The subamendment recently moved by the hon. member without first consulting his colleagues from Quebec has produced quite a commotion among us and we have often wondered what were the intentions of the hon. member in this connection. Personally, and especially at first, I would have been inclined to endorse at once this subamendment purporting to suspend the calling of men under the National Resources Mobilization Act.
However, after having taken the advice of my colleagues more experienced in politics, after having spoken to the Liberal leaders of my constituency and especially after having heard the masterly speech delivered by my leader, the right hon. Prime Minister of Canada, against this subamendment, on February 19 last, in which he enumerated the effects which the adoption of such a subamendment would1 have among the armed forces of Canada, as well as in Great Britain and the other dominions, in the United States and other allied nations and, above all, among our enemies, I realized that voting in favour of this subamendment would mean casting a vote of non-confidence in my leader and his government. On this occasion, Mr. Speaker, I adked myself who would be called upon to replace the right hon. Prime Minister who, upon losing the confidence of the deputation, would tender his resignation. Would it be such men as Mr. Meighen, Mr. Bracken, or the leader of the Cooperative Commonwealth Federation group (Mr. Coldwell), or the Social Credit chieftain (Mr. Blackmore), every one of whom, since the beginning of the war, has persistently advocated conscription for overseas service and criticized the Liberal government, claiming that they have not gone far enough in the prosecution of the war and that Canada should participate to the last man and the last dollar? [DOT]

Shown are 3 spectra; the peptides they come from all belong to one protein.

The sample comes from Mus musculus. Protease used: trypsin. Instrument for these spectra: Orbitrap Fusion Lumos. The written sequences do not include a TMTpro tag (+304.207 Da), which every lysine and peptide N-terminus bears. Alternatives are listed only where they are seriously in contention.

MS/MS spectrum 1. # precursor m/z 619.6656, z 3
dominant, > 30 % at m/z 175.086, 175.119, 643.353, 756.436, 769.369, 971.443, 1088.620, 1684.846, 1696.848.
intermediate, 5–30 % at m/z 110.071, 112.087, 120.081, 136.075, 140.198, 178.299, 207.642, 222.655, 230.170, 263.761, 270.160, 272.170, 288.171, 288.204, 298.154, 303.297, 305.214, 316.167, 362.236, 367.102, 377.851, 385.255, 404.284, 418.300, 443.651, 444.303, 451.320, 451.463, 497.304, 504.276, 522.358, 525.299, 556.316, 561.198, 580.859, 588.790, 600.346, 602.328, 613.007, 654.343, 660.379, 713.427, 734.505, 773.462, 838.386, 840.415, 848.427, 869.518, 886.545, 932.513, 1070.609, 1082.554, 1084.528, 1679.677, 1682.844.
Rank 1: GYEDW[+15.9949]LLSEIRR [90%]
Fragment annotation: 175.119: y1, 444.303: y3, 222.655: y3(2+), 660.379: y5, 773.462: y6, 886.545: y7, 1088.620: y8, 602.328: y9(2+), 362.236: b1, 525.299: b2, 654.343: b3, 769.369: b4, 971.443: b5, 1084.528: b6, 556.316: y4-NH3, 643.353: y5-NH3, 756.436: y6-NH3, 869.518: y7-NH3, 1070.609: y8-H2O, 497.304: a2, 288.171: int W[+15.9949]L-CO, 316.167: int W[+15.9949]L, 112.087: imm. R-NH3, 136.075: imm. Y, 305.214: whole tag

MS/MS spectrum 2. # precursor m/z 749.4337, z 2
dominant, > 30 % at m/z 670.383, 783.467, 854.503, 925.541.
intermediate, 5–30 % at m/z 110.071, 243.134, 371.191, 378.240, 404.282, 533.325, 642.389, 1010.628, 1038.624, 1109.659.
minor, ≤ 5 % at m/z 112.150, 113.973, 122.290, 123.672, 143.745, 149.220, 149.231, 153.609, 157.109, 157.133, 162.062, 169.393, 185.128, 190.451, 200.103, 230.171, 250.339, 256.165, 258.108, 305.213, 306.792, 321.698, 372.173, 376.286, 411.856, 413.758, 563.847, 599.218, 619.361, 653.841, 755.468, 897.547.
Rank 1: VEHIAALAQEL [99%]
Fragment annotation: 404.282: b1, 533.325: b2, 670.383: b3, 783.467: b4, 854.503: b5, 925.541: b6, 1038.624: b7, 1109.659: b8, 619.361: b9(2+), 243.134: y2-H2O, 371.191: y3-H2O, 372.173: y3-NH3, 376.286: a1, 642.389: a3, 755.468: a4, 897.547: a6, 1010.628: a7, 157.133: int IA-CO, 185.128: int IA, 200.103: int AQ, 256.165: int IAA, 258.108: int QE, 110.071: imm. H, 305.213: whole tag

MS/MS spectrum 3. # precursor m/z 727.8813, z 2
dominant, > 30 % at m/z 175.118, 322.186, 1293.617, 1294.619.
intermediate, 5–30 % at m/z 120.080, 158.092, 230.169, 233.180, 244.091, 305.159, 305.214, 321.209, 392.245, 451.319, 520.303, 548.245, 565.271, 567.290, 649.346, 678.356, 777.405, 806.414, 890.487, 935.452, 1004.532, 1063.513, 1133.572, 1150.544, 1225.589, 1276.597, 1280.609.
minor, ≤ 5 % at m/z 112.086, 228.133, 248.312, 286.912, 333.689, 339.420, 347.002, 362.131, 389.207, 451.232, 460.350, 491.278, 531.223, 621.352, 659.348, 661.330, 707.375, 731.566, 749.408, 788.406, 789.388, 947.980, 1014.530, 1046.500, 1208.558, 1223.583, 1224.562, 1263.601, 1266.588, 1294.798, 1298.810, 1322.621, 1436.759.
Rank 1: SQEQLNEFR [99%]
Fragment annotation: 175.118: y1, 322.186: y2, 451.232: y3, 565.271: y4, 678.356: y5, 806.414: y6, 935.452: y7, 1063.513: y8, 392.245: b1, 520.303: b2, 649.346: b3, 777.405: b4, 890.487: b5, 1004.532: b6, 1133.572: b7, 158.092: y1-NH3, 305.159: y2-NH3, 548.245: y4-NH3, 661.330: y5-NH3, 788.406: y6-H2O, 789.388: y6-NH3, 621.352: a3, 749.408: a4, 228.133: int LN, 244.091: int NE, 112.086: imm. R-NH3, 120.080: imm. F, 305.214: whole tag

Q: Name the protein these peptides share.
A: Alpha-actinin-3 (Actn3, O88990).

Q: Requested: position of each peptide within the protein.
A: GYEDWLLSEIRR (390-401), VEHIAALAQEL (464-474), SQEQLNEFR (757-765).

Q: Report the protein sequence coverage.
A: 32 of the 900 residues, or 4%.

I have gladly voted with the government on this occasion and I say without fear that,
at the present time, the right hon. Prime Minister of Canada is the only man qualified to prosecute the war. This fact is acknowledged by right-thinking Conservatives in my constituency.
I feel bound to make the following statement: as long as my- leader, the right hon. Prime Minister refrains from putting conscription into force for overseas service, I shall remain among his most faithful followers; however, I must say to him that if he ever gives way to the imperialists, even though they be members of the present government, or to the opposition, and puts conscription into force for overseas service, it shall be my painful duty to fight him, for I am opposed to conscription for overseas service and as a gentleman, and a man of honour, I shall keep my pledge; in other words, I shall discharge the trust reposed in me by my constituents in this respect. Doubtless, my constituents would have preferred to see the hon. member for Riehelieu-Vercheres (Mr. Cardin) refrain from obstructing the government's policy. On the other hand, had the hon. member had good reasons for moving his subamendment, I still feel that this conflict between these two outstanding figures of Canadian politics should never have occurred. After the work accomplished in Quebec during the last quarter of a century by the hon. member, to promote friendship, to preach conciliation, to establish mutual understanding between the two great races of our country, we would have wished to enjoy seeing these two great men marching hand in hand, in close cooperation, and pursuing the tremendous task they had undertaken in the footsteps of their great and revered leader, Sir Wilfrid Laurier.